Engaging in Many Ways

Last post from my reading of Mobilizing Generation 2.0: A Practical Guide to Using Web 2.0 Technologies to Recruit, Organize, and Engage Youth, by Ben Rigby (you should go read it yourself – it’s a good book!). Rigby talks about George Miller, a Democratic congressman from California, on page 106. Miller used video-based conversation starters and other social networking tools in a fun way:

“In a two-minute YouTube video, [Miller] launched a campaign called “Ask George.” In this handheld video, Miller sat casually in his office chair and asked supporters to engage with him in a dialogue about the Iraq war. He invited participation via numerous avenues:

  • Shoot a video of your question and upload it to YouTube, SplashCat, Blip.tv, or Google video. Tag the video with the phrase “askgeorge.”
  • Post a question on your blog and tag it “askgeorge.”
  • Join the “Ask George” group on Facebook and post your question there.
  • E-mail a question to [email protected] with the subject “Ask George.” “

Nice use of tagging, multimedia, and other emerging services and tools. So – my question to you: Would this work in other settings? Would this work in libraries? What questions could you ask? I can definitely see it working in a YA/Teen setting. How about in grown-up settings?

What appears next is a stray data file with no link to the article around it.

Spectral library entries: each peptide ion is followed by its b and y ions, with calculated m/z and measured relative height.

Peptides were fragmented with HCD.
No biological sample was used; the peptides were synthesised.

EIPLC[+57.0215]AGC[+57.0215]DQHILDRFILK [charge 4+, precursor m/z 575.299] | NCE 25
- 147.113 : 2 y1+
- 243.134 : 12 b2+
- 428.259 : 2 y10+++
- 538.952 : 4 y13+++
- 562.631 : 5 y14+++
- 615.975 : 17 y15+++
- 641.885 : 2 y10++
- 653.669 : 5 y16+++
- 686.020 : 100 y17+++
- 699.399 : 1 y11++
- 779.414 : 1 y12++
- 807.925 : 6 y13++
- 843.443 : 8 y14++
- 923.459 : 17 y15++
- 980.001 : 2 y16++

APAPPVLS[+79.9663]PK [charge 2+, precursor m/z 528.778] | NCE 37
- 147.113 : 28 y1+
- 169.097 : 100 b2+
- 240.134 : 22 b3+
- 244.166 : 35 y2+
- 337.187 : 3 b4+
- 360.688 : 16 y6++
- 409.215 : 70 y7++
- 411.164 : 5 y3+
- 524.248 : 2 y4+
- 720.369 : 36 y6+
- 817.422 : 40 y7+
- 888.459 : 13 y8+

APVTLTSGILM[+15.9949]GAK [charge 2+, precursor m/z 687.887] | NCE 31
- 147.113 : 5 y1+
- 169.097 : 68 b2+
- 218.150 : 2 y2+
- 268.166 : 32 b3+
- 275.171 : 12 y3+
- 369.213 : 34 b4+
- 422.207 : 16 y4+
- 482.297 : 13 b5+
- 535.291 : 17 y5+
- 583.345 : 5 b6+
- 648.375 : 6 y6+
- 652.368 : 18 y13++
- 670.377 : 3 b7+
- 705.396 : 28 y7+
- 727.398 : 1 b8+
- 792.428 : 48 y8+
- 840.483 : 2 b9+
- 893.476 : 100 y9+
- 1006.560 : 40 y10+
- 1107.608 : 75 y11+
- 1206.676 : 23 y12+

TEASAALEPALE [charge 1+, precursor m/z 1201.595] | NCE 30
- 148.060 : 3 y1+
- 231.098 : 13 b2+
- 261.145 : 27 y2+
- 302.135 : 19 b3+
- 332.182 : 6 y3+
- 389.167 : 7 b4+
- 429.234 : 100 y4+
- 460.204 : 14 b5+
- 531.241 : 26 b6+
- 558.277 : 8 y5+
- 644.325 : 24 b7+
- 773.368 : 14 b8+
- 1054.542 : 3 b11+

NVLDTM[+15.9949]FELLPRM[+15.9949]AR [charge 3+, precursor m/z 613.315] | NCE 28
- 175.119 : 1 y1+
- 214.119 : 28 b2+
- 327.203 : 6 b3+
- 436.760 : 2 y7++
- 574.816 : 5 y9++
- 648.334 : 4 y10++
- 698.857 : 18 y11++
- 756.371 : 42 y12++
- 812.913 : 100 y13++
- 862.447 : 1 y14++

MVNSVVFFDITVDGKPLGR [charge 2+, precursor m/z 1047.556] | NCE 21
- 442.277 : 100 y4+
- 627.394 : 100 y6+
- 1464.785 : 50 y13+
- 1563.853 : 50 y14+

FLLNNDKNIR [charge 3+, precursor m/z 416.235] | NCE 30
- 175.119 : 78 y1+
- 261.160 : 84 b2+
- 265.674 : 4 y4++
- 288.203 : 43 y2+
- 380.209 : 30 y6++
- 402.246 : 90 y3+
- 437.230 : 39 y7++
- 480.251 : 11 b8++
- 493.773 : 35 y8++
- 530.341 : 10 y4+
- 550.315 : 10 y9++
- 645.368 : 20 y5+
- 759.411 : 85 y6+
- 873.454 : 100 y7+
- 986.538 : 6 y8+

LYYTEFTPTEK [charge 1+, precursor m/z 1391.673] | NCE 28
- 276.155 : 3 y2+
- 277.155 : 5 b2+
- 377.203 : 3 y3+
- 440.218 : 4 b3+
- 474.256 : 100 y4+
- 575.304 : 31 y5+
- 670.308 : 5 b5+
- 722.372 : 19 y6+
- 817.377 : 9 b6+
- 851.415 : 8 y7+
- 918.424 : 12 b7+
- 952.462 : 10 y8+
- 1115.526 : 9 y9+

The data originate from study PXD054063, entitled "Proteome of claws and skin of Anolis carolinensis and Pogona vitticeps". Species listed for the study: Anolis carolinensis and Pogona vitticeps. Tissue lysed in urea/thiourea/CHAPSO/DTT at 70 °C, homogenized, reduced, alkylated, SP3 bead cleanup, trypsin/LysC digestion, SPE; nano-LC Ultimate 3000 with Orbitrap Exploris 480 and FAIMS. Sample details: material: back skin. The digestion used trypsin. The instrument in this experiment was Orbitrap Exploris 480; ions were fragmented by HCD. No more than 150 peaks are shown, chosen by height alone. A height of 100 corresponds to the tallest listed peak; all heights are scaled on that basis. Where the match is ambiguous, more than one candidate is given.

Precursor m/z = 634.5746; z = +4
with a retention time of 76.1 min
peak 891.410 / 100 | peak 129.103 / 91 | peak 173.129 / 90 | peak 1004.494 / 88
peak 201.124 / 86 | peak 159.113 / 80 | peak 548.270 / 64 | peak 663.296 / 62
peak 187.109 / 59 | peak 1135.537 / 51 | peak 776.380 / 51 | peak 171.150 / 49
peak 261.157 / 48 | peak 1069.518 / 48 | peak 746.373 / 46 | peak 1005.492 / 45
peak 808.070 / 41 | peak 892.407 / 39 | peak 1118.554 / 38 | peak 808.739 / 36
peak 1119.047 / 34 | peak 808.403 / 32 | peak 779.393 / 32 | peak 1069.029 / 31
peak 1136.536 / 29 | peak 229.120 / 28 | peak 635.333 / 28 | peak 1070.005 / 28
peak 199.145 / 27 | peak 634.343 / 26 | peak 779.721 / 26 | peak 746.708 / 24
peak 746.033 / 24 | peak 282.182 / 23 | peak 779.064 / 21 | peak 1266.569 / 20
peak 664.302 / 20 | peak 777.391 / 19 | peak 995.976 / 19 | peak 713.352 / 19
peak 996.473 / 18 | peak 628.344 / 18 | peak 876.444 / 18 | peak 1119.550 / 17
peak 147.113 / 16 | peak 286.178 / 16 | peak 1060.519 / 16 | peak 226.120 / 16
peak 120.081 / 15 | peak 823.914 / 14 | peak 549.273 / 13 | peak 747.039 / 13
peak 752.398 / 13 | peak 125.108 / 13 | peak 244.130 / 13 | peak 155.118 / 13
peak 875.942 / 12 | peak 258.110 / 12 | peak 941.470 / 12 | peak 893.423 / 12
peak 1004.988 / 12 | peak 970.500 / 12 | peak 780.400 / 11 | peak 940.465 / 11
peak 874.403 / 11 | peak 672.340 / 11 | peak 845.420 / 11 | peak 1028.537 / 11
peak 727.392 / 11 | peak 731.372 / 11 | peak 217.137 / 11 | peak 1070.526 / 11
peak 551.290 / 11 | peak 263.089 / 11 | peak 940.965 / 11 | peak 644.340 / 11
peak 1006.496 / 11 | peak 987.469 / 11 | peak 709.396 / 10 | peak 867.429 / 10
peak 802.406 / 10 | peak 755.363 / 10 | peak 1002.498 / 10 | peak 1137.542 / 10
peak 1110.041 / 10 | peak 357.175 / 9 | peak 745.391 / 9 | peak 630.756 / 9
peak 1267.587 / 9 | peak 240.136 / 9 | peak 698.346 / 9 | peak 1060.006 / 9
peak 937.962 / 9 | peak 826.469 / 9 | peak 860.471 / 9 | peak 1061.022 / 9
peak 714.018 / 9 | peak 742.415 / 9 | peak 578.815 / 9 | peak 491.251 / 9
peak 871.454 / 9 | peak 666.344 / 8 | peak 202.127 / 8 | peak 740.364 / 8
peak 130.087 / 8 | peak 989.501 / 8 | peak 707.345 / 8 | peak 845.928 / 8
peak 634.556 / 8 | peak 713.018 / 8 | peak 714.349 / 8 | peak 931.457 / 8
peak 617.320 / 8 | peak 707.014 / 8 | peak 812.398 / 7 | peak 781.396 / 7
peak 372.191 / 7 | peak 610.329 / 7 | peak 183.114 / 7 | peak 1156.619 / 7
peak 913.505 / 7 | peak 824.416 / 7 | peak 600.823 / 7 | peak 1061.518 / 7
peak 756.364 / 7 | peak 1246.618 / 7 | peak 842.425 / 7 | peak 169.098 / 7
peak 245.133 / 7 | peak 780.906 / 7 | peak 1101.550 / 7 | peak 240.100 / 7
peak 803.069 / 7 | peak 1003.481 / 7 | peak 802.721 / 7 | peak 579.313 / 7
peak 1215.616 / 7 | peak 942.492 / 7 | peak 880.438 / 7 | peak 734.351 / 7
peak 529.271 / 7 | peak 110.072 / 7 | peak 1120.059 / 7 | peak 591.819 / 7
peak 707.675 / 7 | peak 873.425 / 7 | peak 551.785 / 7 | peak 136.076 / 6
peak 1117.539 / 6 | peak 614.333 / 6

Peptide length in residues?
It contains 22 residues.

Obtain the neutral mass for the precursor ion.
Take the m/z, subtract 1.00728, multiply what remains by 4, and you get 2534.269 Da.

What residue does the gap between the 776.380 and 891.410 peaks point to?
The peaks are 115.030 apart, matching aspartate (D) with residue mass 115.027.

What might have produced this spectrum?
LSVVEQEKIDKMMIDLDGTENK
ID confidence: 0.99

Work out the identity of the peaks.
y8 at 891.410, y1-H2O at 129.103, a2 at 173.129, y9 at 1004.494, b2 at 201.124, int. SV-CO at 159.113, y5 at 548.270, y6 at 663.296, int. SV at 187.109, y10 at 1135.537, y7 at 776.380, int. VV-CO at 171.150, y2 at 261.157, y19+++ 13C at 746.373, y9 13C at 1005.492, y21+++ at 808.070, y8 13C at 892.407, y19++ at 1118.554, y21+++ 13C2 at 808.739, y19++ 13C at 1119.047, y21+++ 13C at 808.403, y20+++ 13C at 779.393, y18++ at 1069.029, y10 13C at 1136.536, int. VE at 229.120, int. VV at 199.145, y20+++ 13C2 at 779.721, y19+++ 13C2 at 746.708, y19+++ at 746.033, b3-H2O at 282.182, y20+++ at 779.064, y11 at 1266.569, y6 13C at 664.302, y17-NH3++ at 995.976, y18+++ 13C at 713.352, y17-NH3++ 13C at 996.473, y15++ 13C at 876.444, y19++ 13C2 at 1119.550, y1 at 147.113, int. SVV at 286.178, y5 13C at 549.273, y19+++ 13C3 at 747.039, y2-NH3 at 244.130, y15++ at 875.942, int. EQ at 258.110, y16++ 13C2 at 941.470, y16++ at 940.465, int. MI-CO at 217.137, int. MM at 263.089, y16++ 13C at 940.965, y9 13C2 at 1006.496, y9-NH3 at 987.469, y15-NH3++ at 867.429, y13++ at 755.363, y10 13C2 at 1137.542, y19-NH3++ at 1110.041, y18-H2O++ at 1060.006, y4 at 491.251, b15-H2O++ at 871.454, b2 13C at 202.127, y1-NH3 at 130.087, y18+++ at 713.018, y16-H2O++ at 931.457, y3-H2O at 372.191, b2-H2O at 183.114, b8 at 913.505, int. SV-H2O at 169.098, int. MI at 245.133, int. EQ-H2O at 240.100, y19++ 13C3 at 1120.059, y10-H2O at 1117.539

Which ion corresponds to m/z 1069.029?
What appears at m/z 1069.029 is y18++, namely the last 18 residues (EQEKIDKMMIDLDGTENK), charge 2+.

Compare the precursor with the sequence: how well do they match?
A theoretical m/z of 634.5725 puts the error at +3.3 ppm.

Here’s an idea – have the library director talk (for a minute or less) about his/her favorite book. Then do what Miller did – ask for tagged responses, and see what happens…

Working Your Community’s Blogosphere

Recently, Darren Rowse at ProBlogger posted Five Reasons Why Mom Blogs Are the Blogs to Watch. Darren says “Mom blogs are poised to become the next big “It” when it comes to the internet–they’re gathering power like no other blogging niche and will only get bigger and better.” Then he lists some reasons why – go read the article to get that list.

And now, a thought (that I’m swiping from more than one presenter at PLA) that continues to swirl through my head weeks after PLA is over: what local community blogs are you reading? Sure – you read 800 library technology blogs, and another 500 non-library tech blogs (no, I don’t read that many blogs). But how about some local blogs?

The gist of what I heard at PLA goes something like this: subscribe to some blogs in your local community and start participating on them via commenting. What does that look like? Here are some initial thoughts:

  • answer questions they ask – even link to library content in your comment
  • answer those questions they needed to ask, but didn’t – you know what I mean…
  • Make normal, interested-sounding comments… that is, if you’re really interested
  • Supply useful additional details when you see them – again, linking to the library’s stuff in the process
  • Friend some locals on twitter/facebook/myspace/etc
  • Set up some vanity searches in technorati and Google alerts, and thank people when they mention your library! How cool would that be?

So yes – this is a bit more “active” than what librarians tend to be used to… but if you want to make an impact in your local [digital] community, you need to be participating. Because if you aren’t participating, you don’t exist.